Miscellaneous: 7/10 Everything that doesn't fit in the above categories, the first one being grammar. This game would make my English teacher have a fit, as it consistently uses the wrong "there", "their", and "they're. As a bonus, if you play through the game as the female character, everyone still refers to you as "he". This is really annoying as it would not be a hard modification to make. In addition, some Digimon are unobtainable without matching, which gets annoying. However, these are not a serious effect on the game, just slightly annoying.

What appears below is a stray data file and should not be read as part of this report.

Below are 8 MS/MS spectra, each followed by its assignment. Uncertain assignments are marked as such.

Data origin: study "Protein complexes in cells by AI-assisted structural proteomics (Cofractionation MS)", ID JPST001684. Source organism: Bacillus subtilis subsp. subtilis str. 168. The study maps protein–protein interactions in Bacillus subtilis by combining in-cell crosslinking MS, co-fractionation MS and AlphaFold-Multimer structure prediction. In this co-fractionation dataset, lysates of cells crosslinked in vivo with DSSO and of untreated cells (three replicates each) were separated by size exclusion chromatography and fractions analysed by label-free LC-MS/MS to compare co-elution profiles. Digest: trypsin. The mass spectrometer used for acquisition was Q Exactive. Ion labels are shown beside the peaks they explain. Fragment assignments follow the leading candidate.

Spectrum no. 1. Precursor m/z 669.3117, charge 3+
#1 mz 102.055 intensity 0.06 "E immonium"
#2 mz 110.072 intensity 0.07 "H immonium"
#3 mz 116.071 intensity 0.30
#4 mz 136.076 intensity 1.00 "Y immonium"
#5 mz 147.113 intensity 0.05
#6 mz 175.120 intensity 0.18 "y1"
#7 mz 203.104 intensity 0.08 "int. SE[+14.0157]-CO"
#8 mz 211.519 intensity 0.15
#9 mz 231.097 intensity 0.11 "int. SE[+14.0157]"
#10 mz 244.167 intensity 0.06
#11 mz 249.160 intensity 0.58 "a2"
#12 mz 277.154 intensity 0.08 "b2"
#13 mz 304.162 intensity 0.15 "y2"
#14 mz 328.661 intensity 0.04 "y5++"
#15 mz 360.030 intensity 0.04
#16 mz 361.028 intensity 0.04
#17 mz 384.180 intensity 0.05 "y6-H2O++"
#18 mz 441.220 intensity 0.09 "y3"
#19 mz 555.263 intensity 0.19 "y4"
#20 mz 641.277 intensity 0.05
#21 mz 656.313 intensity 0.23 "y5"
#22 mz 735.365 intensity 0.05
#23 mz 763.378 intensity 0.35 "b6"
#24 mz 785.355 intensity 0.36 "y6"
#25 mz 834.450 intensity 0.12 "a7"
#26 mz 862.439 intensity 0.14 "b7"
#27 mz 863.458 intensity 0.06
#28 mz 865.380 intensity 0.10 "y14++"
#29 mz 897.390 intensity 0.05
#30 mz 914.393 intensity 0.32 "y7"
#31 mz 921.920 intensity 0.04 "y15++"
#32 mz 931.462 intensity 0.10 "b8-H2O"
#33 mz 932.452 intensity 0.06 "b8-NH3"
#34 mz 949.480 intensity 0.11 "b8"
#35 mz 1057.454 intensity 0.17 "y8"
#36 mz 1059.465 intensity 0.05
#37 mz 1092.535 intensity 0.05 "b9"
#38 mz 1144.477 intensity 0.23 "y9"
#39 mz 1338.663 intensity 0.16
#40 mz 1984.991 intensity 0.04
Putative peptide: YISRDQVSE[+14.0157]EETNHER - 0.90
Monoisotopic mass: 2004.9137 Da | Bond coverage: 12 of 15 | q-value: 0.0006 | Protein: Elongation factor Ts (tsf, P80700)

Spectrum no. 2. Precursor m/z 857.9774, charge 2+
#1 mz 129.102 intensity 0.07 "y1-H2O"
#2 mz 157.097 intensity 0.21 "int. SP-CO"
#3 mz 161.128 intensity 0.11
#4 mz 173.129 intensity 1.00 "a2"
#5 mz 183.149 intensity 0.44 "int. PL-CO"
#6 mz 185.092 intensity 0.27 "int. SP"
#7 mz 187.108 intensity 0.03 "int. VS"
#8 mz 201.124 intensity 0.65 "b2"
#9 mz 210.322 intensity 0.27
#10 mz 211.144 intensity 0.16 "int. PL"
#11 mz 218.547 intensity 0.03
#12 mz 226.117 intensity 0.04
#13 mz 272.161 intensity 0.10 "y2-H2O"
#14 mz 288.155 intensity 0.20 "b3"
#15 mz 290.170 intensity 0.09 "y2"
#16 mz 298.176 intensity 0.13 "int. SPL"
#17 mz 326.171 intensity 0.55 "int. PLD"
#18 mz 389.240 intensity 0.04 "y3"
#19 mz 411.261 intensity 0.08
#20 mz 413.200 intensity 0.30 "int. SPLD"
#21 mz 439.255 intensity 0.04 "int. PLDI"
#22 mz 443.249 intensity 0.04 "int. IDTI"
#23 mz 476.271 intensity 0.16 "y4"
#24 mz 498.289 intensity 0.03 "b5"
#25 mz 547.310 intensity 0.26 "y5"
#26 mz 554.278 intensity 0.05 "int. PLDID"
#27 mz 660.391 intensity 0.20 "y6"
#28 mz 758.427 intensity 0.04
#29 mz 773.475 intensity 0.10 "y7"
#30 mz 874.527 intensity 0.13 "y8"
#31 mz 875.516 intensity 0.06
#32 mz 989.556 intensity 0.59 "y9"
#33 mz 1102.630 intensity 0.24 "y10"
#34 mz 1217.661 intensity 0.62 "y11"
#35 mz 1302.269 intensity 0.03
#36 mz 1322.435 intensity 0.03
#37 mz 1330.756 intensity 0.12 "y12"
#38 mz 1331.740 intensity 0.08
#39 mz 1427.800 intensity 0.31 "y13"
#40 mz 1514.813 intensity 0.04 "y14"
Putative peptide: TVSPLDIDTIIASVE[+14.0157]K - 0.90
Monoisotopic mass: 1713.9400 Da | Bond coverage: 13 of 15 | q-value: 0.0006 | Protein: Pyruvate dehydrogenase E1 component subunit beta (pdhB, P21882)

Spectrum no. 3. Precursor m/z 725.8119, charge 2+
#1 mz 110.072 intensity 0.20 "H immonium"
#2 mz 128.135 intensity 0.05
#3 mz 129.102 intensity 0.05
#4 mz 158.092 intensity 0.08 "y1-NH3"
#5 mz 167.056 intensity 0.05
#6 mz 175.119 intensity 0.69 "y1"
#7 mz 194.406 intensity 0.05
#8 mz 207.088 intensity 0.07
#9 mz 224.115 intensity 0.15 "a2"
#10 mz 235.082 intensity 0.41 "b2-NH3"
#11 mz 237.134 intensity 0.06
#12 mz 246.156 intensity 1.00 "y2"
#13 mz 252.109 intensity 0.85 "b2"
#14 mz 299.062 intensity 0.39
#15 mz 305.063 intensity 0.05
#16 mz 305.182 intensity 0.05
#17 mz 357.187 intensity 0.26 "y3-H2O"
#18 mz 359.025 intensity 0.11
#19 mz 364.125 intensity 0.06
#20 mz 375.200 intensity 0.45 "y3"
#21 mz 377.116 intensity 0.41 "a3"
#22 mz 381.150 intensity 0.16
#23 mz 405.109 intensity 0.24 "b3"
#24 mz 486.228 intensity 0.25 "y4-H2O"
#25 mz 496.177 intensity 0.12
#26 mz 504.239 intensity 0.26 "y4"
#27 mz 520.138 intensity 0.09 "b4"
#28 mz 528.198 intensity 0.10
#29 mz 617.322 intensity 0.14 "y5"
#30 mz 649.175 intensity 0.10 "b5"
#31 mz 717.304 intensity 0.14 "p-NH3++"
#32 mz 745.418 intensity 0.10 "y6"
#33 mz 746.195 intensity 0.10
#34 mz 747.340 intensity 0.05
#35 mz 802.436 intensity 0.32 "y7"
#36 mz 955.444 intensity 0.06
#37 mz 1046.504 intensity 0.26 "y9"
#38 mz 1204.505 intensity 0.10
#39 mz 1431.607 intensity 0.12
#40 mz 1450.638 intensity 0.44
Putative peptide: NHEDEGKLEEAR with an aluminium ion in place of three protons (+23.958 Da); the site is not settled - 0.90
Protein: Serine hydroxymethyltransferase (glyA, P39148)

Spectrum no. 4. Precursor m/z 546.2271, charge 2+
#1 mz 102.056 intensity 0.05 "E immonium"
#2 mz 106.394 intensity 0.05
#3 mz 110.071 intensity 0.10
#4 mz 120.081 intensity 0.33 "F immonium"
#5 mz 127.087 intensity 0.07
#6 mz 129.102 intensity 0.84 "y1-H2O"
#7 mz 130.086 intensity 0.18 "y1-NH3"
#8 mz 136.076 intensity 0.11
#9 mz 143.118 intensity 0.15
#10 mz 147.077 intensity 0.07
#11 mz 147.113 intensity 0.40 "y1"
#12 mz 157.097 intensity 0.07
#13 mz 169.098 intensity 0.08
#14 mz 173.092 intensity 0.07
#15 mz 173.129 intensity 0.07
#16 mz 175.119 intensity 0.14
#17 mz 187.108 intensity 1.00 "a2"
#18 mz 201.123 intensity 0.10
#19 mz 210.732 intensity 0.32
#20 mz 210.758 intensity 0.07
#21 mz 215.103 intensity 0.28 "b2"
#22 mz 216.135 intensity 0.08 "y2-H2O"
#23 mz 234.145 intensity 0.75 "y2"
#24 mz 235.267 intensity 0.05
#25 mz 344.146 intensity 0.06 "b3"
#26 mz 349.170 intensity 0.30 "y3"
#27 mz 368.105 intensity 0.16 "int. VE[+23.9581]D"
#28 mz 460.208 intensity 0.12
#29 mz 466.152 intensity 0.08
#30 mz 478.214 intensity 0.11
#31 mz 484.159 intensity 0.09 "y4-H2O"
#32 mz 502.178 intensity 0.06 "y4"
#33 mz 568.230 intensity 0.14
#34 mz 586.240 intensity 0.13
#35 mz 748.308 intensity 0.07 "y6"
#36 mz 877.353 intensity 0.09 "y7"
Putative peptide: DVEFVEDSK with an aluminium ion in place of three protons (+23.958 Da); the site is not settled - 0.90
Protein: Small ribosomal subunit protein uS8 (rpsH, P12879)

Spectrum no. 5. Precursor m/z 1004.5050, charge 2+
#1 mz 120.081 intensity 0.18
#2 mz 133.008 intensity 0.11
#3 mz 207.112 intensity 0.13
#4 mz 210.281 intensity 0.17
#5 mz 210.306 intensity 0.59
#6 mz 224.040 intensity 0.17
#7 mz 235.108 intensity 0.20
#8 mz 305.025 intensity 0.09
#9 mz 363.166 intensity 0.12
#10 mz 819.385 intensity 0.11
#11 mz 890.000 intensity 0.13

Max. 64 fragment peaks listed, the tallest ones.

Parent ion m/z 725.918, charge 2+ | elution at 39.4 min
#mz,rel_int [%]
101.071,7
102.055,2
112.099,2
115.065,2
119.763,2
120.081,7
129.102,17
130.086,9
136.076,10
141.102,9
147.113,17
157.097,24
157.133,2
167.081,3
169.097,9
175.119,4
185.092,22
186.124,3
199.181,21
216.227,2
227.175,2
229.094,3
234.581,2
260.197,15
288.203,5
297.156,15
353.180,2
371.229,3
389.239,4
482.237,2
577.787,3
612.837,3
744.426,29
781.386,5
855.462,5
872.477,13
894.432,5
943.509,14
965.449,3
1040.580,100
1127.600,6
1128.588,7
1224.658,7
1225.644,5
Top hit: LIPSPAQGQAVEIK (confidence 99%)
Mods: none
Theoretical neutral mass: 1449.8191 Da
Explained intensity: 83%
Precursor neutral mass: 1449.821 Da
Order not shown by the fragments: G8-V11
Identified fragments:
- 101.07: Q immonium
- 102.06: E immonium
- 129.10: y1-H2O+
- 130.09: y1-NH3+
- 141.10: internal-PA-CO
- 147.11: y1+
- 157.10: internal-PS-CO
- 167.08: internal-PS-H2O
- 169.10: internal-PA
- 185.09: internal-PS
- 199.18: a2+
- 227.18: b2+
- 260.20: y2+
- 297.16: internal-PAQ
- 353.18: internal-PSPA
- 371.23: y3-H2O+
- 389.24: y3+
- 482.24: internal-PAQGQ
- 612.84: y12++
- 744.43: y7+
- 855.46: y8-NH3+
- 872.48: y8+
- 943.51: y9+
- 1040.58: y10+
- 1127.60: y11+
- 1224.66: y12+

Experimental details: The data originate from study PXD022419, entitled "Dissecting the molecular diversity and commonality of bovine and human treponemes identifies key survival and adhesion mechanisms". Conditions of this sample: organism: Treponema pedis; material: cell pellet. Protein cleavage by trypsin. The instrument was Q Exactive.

Overall, Digimon World: Dusk is a good game. It's worth it to pick up if you like Digimon or Monster RPGs. It's not going to break any records, however. It's too similar to the first game in almost every regard and gets old after awhile. As for the replay, it's okay, but the repetitiveness of the game really hurts it. I guess you can try to collect all the Digimon, but there really is no point in that. Battling others online is really the only thing to do after beating it. Pick it up if you want; it's still a fairly good game.

Rating:   3.5 - Good

Product Release: Digimon World: Dusk (US, 09/18/07)